During the last release cycle Boris Brezillon tried to address that problem by converting some of these old drivers to the most recent API called exec_op. Given the number of drivers still using the old APIs, we still have a long way to go before things are unified, but any progress, even small, is better than the status-quo we were in.

Fix MediaTek no display bug

MediaTek has a family of SoCs that are used in (among other devices) several Chromebooks, such as the MT8173 used in the Lenovo N23 Chromebook and Acer Chromebook R13, plus the MT8183 in the Lenovo IdeaPad Duet Chromebook. We are working hard to have better upstream support for these devices, especially Enric Balletbo, who has been involved in kernel and Chromebook upstream support for a long time. The displays on MT8173 based devices were not functional when using the mainline kernel, this has been rectified with this kernel release.

The cause of this defect was a conflict between the clock and DRM drivers. He found that two different drivers - the MT8173 clocks controller driver, and the MT8173 DRM driver were using the same compatible string mediatek,mt8173-mmsys. This is a problem since in such cases only the first matched driver will be probed. The other one, in this case the DRM driver, never gets probed and so the display was not made available for use. In a collaborative effort between Enric Balletbo and the MediaTek SoC maintainer Matthias Brugger, a top level mmsys driver (Multi-Media subsystem) was introduced to register the clock and DRM drivers. See 1, 2.

Support for JPEGs decoding with optimized Huffman tables in the Coda driver (i.MX 6 platforms)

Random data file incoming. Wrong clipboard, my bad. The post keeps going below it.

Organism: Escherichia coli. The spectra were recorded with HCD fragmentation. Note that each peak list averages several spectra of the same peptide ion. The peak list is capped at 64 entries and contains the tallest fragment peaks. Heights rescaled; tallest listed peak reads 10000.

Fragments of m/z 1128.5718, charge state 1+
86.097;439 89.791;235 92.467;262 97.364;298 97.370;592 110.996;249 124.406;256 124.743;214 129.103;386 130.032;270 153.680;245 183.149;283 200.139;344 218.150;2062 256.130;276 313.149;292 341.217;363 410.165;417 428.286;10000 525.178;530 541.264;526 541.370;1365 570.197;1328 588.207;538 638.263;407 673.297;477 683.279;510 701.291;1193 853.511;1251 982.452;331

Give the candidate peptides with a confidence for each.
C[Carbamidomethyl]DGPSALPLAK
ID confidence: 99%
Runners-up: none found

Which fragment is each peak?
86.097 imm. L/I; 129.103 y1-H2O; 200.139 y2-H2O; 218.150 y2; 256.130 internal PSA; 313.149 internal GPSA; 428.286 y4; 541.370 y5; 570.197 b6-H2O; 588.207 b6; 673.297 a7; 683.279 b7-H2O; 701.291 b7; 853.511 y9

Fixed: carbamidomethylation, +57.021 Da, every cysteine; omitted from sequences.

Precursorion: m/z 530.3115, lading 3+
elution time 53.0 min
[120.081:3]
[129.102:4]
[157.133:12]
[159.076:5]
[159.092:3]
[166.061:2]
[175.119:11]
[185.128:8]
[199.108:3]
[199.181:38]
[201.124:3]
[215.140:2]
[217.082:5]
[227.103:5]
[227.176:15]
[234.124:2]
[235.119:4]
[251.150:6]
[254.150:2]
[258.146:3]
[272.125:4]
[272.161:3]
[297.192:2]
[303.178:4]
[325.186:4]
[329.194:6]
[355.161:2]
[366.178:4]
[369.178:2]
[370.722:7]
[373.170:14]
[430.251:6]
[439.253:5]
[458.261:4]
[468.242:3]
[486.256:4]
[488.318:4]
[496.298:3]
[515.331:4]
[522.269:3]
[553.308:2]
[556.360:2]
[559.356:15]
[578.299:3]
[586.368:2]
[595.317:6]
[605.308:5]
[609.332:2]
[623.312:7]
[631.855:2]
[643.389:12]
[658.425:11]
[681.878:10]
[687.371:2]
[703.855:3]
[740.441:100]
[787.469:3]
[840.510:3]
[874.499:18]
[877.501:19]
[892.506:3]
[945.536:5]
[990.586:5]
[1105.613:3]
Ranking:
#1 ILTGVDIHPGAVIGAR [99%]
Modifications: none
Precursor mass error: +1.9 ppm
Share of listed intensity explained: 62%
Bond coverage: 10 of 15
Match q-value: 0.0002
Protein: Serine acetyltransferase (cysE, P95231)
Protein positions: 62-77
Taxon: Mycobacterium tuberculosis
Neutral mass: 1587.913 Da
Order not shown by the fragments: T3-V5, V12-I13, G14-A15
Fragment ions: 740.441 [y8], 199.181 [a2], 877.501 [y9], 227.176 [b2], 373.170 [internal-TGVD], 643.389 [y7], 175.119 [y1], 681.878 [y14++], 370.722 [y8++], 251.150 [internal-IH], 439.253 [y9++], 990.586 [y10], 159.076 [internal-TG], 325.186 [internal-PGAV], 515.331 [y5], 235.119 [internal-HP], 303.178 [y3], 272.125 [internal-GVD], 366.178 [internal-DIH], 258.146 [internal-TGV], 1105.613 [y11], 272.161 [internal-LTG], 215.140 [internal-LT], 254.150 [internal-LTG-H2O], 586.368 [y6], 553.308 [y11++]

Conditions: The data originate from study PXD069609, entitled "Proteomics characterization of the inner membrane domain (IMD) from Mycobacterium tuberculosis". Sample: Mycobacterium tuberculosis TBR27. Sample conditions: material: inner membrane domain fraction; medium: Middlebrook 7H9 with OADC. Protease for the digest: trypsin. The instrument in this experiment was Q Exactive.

Better compression can be achieved with JPEG images when the Huffman tables they contain are optimized specifically for their individual content, however the Coda driver only supported decoding JPEGs which used standard / non-optimized tables. Adrian Ratiu, with the help of Andrzej Pietrasiewicz, added support to the Coda driver for decoding a wider range of JPEG images with optimized Huffman tables. The Chips&Media CODA960 video decoder is most notably used on NXP i.MX 6 series of SoCs.

Deadlock fix on SCSI subsystem

In a continuation of the work we have been doing for several kernel releases now, as part of the effort to improve the iSCSI driver, Gabriel Krisman Bertazi authored a fix for a deadlock issue that plagued iSCSI drivers in low memory conditions. This bug, which could be triggered by a memory reclaim, stopped the iSCSI daemon from recovering the device and completing the reclaim. This could, in effect, deadlock the system. Gabriel's solution prevents the issue from happening, while hardening the iSCSI driver against several other possible issues that arise from all the iSCSI commands sharing the same execution lock.

Improve Smart Battery System (SBS) support on the power-supply subsystem

Smart Battery System (SBS) is a specification for managing a 'smart battery'. Such batteries can be found on the Novena board, and several Chroombook devices such as Scarlet Chromebooks, veyron-jerry and others. Sebastian Reichel sent a patch set to improve the SBS battery driver. A lot more information (e.g. manufacturer date, max. charge current/voltage requested by battery, ...) from the smart battery controller is now exposed to user space via sysfs and uevents variables 1. It is interesting to mention that the number of uevents variables passed the maximum of 32 defined, and so it had to be updated to 64. Two patches from the series, adding Packet Error and Correction (PEC) support, didn't make it into the release and instead are expected for 5.9.